By Amy Chandler, University of Edinburgh
Self-injury – or self-harm – is increasingly known about, named, and discussed. News stories frequently frame this in dramatic language, referring to an ‘epidemic’ or ‘startling rise’ in incidence, usually focusing on self-harming bodies which are female, young, and white. Explanations for self-injury circulate – it is a ‘coping mechanism’, a ‘cry for help’, it is ‘secret’, occasionally ‘attention-seeking’. Self-injury is an enduringly fascinating topic, a fascination that is driven in part by the contradictory nature of attempts to fix the meaning of the practice – it seems that everyone knows why people self-injure, yet simultaneously struggle to understand how anyone could ‘do that to themselves’.
In my research, ongoing since 2005, I have continued to grapple with the complex ways in which self-injury is accounted for by different groups of people, primarily those who have themselves self-injured. My approach refuses to accept explanations such as those noted above at face value – whilst maintaining an interest in why some of these explanations appear easier to accept than others; why some – such as ‘attention seeking’ – endure despite the term being associated with considerable critique and disquiet.
Several of these explanations are critically explored in my book, Self-Injury, Medicine and Society; as well as in three earlier papers (published in Sociology 46 (3); Sociology of Health and Illness 35(5); and BMJ Medical Humanities 40(2)). Drawing on a narrative informed analysis of accounts of people who have self-injured, I examine the underpinning assumptions about bodies and emotions that enable, for instance, an understanding of self-injury as ‘transforming’ emotional pain into physical pain. In my first paper (Chandler 2012), I examined the centrality of ‘rationality’ to otherwise ‘emotional’ explanations for self-injury. Using Frith and Kitzinger’s (1998) suggestion that ‘emotion work’ be viewed as a narrative resource as much as a practical accomplishment, I argued that accounts which posit self-injury as a ‘coping mechanism’ work to position the teller as ultimately a fairly ‘rational’ actor – an approach which works to defend against alternative interpretations of self-injury as pathological and irrational.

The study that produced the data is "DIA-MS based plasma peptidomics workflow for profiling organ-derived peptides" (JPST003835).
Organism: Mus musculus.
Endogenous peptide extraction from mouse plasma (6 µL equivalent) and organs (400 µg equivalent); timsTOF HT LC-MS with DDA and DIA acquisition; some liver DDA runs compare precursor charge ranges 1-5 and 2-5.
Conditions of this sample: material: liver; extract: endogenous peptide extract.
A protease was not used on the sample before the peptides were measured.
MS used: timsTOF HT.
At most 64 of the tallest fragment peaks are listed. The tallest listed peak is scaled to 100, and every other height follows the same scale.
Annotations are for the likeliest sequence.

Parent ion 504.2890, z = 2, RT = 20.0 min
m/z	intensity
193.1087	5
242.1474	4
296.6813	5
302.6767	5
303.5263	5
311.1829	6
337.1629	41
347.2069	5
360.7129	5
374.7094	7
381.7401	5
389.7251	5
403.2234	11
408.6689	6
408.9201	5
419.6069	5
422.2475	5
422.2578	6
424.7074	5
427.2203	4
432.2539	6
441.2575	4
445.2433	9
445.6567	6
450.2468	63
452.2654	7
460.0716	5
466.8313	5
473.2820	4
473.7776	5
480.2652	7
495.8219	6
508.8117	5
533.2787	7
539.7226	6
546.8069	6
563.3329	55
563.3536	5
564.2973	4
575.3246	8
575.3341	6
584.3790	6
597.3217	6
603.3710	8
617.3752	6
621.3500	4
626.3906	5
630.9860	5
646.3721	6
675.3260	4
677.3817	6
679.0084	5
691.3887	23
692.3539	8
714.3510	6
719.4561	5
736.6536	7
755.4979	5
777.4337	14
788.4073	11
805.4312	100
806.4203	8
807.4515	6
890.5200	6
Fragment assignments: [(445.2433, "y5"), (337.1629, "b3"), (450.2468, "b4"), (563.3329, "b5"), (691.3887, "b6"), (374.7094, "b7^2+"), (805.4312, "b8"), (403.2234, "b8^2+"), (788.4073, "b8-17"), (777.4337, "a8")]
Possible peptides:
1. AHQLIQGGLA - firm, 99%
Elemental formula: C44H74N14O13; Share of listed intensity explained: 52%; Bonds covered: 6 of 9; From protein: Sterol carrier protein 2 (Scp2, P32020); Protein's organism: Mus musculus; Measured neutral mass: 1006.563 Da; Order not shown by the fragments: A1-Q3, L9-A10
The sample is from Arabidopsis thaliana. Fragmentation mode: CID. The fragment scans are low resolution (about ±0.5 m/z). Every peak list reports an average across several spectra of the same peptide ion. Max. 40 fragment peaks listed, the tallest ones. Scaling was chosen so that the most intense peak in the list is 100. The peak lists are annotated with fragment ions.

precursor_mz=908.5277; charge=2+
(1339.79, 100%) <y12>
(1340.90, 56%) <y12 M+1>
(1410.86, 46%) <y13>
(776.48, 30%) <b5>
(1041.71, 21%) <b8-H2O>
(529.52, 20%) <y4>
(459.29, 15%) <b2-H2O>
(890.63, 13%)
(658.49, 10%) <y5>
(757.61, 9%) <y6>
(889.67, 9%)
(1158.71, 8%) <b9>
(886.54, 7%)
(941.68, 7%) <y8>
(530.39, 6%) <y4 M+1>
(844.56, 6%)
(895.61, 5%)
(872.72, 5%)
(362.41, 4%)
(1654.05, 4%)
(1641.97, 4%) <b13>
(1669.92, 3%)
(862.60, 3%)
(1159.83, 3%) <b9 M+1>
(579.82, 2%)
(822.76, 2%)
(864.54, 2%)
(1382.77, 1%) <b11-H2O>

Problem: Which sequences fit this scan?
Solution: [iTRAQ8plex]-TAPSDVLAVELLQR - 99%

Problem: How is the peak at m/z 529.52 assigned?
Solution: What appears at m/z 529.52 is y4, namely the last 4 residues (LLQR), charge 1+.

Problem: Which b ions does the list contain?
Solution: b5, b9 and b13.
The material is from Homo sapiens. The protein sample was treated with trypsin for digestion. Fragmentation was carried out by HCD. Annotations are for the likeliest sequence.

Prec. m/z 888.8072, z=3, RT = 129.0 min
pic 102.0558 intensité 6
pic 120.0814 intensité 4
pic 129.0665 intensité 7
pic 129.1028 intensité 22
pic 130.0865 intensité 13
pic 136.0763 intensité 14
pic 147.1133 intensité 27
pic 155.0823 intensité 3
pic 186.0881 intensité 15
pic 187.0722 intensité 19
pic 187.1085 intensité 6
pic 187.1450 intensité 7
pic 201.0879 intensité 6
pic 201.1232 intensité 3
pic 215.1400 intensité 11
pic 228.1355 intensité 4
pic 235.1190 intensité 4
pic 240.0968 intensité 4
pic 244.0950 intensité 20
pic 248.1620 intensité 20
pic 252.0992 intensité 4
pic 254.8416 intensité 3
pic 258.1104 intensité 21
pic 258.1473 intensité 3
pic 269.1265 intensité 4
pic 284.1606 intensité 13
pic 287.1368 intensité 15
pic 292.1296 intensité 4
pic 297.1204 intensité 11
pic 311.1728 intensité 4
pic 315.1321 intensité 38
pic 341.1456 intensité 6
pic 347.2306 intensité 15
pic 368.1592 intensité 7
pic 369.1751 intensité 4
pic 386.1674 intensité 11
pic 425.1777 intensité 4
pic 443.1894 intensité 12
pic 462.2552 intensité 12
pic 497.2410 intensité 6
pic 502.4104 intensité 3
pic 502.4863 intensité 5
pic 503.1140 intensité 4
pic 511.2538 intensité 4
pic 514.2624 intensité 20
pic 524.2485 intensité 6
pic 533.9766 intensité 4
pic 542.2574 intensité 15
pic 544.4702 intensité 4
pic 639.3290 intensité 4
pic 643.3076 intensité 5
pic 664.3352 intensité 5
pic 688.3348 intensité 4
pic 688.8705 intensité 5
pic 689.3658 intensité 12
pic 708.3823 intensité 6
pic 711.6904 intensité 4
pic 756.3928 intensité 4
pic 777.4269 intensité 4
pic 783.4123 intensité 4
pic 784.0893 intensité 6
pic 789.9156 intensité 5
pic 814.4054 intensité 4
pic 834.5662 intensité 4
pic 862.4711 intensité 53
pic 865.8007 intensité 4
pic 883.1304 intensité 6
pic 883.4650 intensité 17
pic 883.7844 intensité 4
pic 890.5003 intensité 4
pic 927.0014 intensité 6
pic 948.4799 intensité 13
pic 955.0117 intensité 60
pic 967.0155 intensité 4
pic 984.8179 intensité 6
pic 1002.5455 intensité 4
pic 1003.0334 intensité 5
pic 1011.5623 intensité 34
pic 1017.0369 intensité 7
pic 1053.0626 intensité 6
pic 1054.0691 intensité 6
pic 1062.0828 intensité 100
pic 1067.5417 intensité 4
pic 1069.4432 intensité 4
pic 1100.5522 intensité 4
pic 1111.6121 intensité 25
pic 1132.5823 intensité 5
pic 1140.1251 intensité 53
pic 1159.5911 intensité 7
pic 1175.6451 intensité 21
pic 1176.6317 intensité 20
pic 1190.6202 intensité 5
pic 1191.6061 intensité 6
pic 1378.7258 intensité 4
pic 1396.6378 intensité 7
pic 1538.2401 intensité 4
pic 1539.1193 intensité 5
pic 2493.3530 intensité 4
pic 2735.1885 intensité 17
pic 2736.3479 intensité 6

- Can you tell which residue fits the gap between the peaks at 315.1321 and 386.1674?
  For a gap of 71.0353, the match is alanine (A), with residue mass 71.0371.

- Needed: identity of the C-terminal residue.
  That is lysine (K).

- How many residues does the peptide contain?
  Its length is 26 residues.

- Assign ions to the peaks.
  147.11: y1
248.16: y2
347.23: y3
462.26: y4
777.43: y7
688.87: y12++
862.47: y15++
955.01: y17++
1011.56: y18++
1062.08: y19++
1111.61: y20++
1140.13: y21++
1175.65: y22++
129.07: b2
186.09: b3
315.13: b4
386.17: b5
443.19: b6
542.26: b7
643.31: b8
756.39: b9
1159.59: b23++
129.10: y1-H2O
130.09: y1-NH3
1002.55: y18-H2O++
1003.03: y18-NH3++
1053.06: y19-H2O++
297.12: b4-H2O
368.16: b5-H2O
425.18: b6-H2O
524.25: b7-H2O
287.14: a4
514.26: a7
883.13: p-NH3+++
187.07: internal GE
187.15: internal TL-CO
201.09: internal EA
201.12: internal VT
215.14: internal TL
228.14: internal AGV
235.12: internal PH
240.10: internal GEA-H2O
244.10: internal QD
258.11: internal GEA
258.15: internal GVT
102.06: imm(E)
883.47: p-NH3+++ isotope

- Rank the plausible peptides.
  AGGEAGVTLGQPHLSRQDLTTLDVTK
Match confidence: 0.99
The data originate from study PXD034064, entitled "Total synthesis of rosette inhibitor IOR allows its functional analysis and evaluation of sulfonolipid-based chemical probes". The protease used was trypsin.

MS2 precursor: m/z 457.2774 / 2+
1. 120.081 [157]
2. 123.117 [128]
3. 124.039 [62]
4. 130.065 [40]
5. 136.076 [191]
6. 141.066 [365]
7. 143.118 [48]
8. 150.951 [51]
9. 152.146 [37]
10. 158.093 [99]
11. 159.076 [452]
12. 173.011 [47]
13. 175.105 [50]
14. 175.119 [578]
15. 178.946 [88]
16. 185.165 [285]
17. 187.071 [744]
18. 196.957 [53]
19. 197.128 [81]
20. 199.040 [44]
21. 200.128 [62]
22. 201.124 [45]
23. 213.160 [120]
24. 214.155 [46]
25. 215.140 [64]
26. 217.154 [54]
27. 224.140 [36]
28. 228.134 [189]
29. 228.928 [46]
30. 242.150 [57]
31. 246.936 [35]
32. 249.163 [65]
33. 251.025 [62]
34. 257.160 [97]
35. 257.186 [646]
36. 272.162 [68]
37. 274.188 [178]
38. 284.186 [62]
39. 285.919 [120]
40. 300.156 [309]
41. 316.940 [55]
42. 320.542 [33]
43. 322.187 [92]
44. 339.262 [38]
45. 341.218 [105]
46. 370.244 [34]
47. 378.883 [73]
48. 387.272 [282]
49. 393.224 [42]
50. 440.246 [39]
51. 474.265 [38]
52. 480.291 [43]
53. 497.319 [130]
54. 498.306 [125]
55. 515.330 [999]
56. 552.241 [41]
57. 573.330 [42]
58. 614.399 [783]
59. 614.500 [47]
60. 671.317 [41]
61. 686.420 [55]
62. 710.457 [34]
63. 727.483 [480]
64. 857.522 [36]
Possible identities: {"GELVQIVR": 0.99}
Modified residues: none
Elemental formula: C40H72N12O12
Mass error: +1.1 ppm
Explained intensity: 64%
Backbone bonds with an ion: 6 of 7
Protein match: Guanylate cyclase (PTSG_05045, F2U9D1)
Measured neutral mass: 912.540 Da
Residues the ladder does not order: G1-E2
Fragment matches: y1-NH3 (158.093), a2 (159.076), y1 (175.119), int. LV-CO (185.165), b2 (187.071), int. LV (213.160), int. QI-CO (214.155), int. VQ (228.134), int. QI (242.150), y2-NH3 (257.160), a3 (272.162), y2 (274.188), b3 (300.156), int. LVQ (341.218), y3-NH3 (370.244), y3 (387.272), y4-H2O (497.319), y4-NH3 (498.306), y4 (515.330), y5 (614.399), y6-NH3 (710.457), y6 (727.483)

In my current research I am pursuing two related projects. One of these is a collaboration with Zoi Simopoulou, an arts therapist who holds a PhD in Counselling and Psychotherapy. Funded by the British Academy, and the Carnegie Trust for the Universities of Scotland, we are piloting arts-based workshops as a method of researching meanings of self-harm. The other, funded by a University of Edinburgh/Wellcome Trust ISSF Grant, is laying the groundwork for a new programme of research on culture, society and suicide across Scotland. In the initial stages of this project I am working with Sarah Jeavons Wright, a postdoctoral researcher who specialises in ethnographic approaches to health research.
You can find out more about the Suicide Cultures project here: https://suicidecultures.wordpress.com/ and follow us and the project here: @dramychandler @suicidecultures @sarahjw0
Dr Chandler won the 2018 Foundation for Sociology of Health and Illness Book Prize for her book, Self-Injury, Medicine and Society: Authentic Bodies (Palgrave Macmillan, 2016). This was announced at the 2018 BSA MedSoc Conference Dinner on Thursday, 13 September.